Tim Beringer vividly remembers arriving at the headquarters of Fair Finance Co. the morning of Nov. 24 to check on his investments with the small business.
What the Akron resident found instead were blue-jacketed FBI agents carrying out computers and records to an unmarked white panel van parked outside the East Market Street offices.
''I was thinking my wife's and my investments were not in good shape,'' Beringer said with a small, wry smile Tuesday night. He and his wife, Linda, were among more than 1,000 people who crowded into the Hilton hotel in Fairlawn before 6 p.m. for a public meeting sponsored by two law firms seeking a class action civil lawsuit against the long-time Akron loan and investment firm. Among the crowd were Amish residents from Kidron in Wayne County who said they had invested with Fair Finance.
Investors say they have not received payments on the investments they bought from Fair Finance and have not had access to their accounts since the FBI raided the company just before Thanksgiving. The investors might have as much as $200 million in outstanding certificates, according to court documents.
The larger-than-expected overflow crowd caused a hasty rescheduling of back-to-back meetings in the hotel's largest ballroom to accommodate everyone, with as many as 500 latecomers having to wait an hour in the Hilton's main lobby and hallways for the second meeting to start.
''We didn't anticipate [this many people],'' said David P. Meyer, a Columbus lawyer. He represents an Akron couple, Thomas E. and Nellie M. McKibben, who filed the potential class-action lawsuit against Fair Finance in early December in Summit County Common Pleas Court.
''This response is impressive,'' Meyer said. ''This shows what a significant issue this is to the community.''
The meeting, sponsored by Meyer and Tom Hargett of the Indianapolis law firm Maddox, Hargett & Caruso, was billed as information
al-only. A federal investigation into Fair Finance, related companies and its owners and executives originated in Indiana.
Meyer said if a judge gives the lawsuit class-action status, Ohio residents who bought investment certificates from Fair Finance will not have to take legal action on their own.
''You don't need to do anything to stay in this class action,'' Meyer said. ''You don't need to join this class action. . . . You are automatically in the case when it is certified as a class.''
Meyer said he did not know how long it will take a judge to decide the request.
''It's going to take some time,'' he said. ''It's a legal process that will take a fair amount of time.''
There is also the possibility that the status might not be granted.
Seeking their money
The McKibbens on Dec. 4 sued Fair to get back more than $90,000 for investment certificates. The lawsuit alleges that Fair owes Ohio investors as much as $197 million. The company's investment certificates are not government insured.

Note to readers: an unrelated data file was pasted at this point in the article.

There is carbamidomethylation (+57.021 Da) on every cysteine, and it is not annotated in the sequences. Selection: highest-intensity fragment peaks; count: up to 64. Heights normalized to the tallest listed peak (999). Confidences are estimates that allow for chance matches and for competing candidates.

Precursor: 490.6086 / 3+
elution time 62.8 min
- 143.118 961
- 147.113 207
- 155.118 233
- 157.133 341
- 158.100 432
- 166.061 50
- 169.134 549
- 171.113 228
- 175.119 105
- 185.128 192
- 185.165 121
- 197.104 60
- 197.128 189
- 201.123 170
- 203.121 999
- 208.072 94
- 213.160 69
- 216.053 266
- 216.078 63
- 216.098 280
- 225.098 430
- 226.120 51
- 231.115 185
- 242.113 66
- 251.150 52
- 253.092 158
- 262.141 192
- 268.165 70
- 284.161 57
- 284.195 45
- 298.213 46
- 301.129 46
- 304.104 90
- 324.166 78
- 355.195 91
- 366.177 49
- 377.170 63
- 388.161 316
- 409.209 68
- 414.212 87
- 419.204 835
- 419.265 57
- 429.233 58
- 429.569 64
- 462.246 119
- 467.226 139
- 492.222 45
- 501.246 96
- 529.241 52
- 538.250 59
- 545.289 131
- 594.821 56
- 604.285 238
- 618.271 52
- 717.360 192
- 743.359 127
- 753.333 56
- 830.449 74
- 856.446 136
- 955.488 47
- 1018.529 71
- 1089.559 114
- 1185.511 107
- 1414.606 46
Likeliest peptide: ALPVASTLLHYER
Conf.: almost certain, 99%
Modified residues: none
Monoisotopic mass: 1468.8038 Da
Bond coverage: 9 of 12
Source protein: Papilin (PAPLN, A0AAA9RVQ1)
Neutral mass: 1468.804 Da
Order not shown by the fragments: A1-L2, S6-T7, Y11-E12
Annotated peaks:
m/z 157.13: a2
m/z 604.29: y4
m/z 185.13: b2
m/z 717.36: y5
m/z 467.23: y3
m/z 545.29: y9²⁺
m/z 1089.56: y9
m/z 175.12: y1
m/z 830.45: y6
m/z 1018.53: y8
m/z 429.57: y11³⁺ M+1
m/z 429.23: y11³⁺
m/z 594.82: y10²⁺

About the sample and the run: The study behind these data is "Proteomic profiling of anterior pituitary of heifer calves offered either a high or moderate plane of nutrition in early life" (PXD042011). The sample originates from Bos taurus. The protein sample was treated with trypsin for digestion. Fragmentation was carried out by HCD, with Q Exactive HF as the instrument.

The FBI raided Fair Finance headquarters on East Market Street on Nov. 24 and the related offices of Obsidian Enterprises in Indianapolis. Court documents show that the U.S. Attorney's Office for southern Indiana suspected that Fair Finance was being operated as a Ponzi scheme. Ponzi schemes need constant infusions of new money to pay current investors or they otherwise collapse.
No one has been charged or arrested.
Hargett said if the government proves a Ponzi scheme, it will be difficult for investors to get their money back.
''We don't know if it's a Ponzi scheme,'' he said.
Fair Finance, founded in 1934 and which does business as Fair Financial, was purchased from the Fair family in 2002 by Indiana businessmen Timothy Durham and James Cochran. Part of the company's operations involve managing accounts receivables for other businesses. Fair Finance said that its investment certificates, which paid high rates of interest, were funded by short-term consumer credit.
The McKibben lawsuit alleges that Durham and Cochran used Fair Finance as their own personal bank to enrich themselves.
Fair Finance is owned by an Ohio corporation, Fair Holdings. Fair Holdings, in turn, is owned by Indiana corporation DC Investments, which is related to Obsidian Enterprises, which is run by Durham.
Fair Finance is not allowed to sell securities in Ohio while state regulators review the company's application to sell up to $250 million in new securities.
Also Tuesday, a federal judge in Indiana ruled against newspapers, including the Akron Beacon Journal, that are seeking to unseal search warrants used in the Nov. 24 FBI raids.
The judge denied the motion saying that search warrants were never used in a civil lawsuit filed by the U.S. Attorney's Office for southern Indiana.
Following the judge's ruling, the newspapers on Tuesday slightly reworked and then refiled their motion in Indiana. A federal judge has yet to rule on a related motion in U.S. District Court in Akron.
The Beacon Journal, the Indianapolis Star, the Wall Street Journal and the Indianapolis Business Journal joined to try to unseal the search warrants.
Jim Mackinnon can be reached at 330-996-3544 or firstname.lastname@example.org.